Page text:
Indeed, doctors themselves often use colloquial terms when discussing medical realities with non-experts, including their own patients, for the simple reason that they typically communicate information to a lay audience in a way that technical medical terminology cannot. This includes calling a fetus a “baby,” at least if the baby — sorry, I mean fetus — is wanted.
This is precisely why the term “partial-birth abortion” is much more apt than its technical medical counterpart, “intact dilation and extraction.” (In fact, a partial-birth abortion is a particular type of intact D&E.) Your average layperson has no idea that the “intact dilation and extraction” performed in a partial-birth abortion involves the delivery of “a living, unborn child’s body until either the entire baby’s head is outside the body of the mother, or any part of the baby’s trunk past the navel is outside the body of the mother and only the head remains inside the womb, for the purpose of performing an overt act (usually the puncturing of the back of the child’s skull and removing the baby’s brains).” The term “partial-birth abortion” conveys this (ghastly) information much better to a lay audience than does “intact dilation and extraction.”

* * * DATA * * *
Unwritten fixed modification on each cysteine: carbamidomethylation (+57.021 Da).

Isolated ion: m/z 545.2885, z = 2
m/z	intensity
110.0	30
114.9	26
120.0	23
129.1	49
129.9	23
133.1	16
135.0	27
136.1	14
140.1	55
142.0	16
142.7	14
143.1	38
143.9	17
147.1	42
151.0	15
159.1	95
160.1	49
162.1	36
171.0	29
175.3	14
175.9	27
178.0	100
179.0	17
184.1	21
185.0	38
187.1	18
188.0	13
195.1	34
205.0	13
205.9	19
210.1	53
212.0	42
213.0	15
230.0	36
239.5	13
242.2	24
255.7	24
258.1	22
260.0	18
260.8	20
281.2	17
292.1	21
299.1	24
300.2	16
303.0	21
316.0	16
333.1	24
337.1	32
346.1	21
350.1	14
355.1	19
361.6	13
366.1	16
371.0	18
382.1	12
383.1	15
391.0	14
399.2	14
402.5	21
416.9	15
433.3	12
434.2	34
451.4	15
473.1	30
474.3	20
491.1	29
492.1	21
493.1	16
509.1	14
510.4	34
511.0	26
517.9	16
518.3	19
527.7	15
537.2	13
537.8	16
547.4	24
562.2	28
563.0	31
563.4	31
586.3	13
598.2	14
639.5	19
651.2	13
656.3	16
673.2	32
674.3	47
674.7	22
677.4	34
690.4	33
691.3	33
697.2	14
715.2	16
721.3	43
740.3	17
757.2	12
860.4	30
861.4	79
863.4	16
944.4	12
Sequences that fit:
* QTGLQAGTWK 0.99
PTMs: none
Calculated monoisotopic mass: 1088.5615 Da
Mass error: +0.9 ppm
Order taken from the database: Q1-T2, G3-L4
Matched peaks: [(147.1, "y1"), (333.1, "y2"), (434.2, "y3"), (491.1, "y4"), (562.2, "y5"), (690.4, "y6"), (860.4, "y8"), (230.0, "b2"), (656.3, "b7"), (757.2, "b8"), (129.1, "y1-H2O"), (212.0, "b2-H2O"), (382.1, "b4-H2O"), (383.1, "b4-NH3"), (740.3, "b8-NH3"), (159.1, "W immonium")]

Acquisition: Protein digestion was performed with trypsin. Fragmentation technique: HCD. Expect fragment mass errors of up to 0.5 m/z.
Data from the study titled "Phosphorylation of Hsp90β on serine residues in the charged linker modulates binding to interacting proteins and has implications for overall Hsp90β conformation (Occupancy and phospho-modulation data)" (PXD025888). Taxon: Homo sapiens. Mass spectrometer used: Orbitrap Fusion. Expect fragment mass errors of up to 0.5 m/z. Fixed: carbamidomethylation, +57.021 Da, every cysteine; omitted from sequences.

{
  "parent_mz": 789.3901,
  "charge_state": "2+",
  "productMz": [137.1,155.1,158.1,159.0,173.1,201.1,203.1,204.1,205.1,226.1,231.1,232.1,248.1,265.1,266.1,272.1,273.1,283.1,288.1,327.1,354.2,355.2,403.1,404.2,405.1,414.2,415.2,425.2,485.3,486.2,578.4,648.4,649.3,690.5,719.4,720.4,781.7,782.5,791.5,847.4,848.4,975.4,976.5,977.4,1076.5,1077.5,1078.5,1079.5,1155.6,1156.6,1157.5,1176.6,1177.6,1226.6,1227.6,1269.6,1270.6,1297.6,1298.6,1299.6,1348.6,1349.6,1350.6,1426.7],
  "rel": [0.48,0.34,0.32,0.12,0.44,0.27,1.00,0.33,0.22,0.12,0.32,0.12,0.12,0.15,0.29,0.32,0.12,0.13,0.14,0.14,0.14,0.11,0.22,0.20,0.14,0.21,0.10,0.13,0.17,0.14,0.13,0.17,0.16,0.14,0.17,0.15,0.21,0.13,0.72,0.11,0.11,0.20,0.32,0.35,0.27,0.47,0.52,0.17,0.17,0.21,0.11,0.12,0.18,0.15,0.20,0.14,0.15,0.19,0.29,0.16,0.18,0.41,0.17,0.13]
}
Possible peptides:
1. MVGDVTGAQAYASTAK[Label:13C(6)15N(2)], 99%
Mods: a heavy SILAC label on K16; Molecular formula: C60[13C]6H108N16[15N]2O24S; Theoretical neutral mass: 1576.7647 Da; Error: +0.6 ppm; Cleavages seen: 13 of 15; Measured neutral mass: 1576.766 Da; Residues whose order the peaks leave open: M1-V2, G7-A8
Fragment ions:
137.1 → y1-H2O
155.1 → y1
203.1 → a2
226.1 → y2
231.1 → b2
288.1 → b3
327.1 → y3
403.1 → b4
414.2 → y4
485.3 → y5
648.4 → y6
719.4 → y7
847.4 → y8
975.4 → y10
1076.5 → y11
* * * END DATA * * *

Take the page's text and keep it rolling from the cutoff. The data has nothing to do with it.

That covers the accuracy side of things. I also don’t assume in my lectures that the value implications of terms such as “baby” are wrong. That would be to pre-judge the debate about the ethics of abortion in favor of the pro-choice side, no less than would assuming that the value implications of the colloquial terms are correct. When I teach abortion ethics, I leave it up in the air as to whether a fetus deserves to be called a “baby.” While calling an unborn life a fetus does not itself imply a value judgment, requiring that we use the term “fetus” instead of “baby” for an unborn life because the latter “incorrectly” implies a value judgment does imply a value judgment, namely that fetuses are not valuable in the way that babies are. Pro-choice doctors who insist that we must say “fetus” because “baby” is incorrect for this reason are simply smuggling in an unjustified, non-medical judgment about the moral value of unborn lives, one that they are not really qualified to make. An ethical judgment is not de facto justified just because it comes wrapped in a white lab coat. That’s the stuff that eugenics is made of.
The fact that there is an agenda at work here is made abundantly clear by the NPR policy cited above. “Babies are not babies until they are born,” we’re told. But “baby” isn’t the technical medical term for a newborn, either; that would be “neonate.” And yet abortion proponents and activists, including pro-choice doctors, have no problem using the term “baby” to refer to newborns. This reveals that their seemingly neutral guidance is not so neutral after all. And that is the point. Banning colloquial terminology from the abortion debate can be as manipulative as insisting on it, and even more so. It shields morally relevant details from the public in the name of medical accuracy, and it assumes without justification that fetuses lack the moral status that many of our colloquial terms assume.